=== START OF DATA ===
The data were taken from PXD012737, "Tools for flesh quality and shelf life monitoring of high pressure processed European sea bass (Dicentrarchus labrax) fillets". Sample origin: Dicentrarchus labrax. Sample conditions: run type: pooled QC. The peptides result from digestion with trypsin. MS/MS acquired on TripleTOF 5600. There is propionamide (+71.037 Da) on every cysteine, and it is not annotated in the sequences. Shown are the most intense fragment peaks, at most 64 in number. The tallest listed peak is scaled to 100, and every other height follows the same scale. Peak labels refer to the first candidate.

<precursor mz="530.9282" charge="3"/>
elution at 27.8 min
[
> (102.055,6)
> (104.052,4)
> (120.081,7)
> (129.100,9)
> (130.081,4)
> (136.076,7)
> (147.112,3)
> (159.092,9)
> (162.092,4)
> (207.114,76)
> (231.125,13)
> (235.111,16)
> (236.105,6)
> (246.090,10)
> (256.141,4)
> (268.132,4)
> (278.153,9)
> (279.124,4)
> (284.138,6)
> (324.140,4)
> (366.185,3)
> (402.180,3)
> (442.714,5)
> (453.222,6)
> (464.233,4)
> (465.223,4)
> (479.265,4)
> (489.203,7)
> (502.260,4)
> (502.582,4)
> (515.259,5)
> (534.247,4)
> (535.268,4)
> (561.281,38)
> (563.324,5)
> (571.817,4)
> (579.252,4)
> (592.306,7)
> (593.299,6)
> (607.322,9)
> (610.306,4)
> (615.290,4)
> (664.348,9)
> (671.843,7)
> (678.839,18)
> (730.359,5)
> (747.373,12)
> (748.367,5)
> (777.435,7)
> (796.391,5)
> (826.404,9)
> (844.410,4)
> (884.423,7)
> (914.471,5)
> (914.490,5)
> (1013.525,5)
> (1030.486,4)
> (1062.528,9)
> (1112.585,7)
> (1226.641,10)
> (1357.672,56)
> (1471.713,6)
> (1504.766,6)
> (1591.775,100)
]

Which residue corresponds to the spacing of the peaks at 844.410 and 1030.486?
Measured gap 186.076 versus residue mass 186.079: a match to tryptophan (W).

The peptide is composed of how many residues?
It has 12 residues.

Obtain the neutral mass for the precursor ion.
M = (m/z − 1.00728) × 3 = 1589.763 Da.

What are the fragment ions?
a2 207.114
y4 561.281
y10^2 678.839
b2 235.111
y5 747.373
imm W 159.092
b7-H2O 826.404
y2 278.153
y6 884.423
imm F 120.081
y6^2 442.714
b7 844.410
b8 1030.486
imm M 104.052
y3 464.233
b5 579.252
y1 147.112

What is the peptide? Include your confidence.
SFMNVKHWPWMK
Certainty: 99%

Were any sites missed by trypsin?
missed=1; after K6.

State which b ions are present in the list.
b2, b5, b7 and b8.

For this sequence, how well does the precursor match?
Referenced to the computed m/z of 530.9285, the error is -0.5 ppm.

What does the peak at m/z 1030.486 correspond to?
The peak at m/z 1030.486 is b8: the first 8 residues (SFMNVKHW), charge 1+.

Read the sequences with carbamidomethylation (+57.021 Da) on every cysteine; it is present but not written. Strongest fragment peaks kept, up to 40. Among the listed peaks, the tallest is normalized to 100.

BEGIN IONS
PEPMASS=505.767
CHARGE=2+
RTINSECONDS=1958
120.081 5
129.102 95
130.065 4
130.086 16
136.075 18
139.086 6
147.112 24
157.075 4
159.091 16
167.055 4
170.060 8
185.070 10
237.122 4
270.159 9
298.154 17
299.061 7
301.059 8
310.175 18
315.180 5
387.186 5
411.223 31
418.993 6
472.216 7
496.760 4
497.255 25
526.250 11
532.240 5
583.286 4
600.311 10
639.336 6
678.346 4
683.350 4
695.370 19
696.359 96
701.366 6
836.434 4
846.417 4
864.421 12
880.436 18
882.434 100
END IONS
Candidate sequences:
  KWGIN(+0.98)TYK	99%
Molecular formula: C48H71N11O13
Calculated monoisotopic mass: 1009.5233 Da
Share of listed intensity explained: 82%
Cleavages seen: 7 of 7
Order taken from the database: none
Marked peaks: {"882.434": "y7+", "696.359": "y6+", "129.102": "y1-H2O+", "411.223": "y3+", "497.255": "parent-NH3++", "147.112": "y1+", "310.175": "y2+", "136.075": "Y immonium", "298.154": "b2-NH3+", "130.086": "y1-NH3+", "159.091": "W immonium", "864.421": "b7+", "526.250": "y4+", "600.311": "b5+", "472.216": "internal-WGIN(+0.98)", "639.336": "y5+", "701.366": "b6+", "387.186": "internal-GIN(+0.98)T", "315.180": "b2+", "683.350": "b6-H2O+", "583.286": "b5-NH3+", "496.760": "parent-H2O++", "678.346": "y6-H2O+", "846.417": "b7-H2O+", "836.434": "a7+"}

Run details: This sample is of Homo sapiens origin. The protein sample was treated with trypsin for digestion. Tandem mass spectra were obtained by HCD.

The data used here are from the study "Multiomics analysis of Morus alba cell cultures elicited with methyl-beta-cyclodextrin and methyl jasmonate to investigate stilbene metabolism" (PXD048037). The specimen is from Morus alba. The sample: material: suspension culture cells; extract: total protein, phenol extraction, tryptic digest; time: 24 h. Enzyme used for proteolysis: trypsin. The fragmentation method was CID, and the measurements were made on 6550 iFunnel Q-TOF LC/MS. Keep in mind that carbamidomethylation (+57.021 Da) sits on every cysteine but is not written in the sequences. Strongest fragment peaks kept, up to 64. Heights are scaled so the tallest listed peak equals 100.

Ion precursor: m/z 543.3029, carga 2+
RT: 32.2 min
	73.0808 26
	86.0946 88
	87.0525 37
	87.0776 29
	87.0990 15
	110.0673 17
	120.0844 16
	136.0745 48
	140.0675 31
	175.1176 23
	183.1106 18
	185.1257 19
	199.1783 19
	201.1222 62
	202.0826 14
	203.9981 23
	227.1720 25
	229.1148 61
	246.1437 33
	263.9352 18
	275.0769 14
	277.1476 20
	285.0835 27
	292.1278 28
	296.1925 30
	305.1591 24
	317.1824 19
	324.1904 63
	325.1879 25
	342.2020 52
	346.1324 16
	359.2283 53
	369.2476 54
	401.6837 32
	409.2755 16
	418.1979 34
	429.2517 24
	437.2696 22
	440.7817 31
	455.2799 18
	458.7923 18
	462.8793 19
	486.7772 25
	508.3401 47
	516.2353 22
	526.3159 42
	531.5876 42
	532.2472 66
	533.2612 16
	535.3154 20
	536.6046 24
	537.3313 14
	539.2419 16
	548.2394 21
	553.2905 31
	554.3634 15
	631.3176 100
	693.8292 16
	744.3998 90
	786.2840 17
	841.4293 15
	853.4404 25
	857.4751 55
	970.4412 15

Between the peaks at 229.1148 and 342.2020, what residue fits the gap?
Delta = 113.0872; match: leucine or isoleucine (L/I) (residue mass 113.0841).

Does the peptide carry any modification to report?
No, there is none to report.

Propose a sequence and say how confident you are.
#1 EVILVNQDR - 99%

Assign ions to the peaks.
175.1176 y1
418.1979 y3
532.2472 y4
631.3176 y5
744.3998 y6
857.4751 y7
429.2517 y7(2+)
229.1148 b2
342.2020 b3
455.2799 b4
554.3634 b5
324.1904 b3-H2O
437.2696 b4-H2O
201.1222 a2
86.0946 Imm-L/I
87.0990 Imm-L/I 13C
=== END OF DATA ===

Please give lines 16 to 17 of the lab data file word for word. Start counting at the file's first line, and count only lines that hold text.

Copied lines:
> (235.111,16)
> (236.105,6)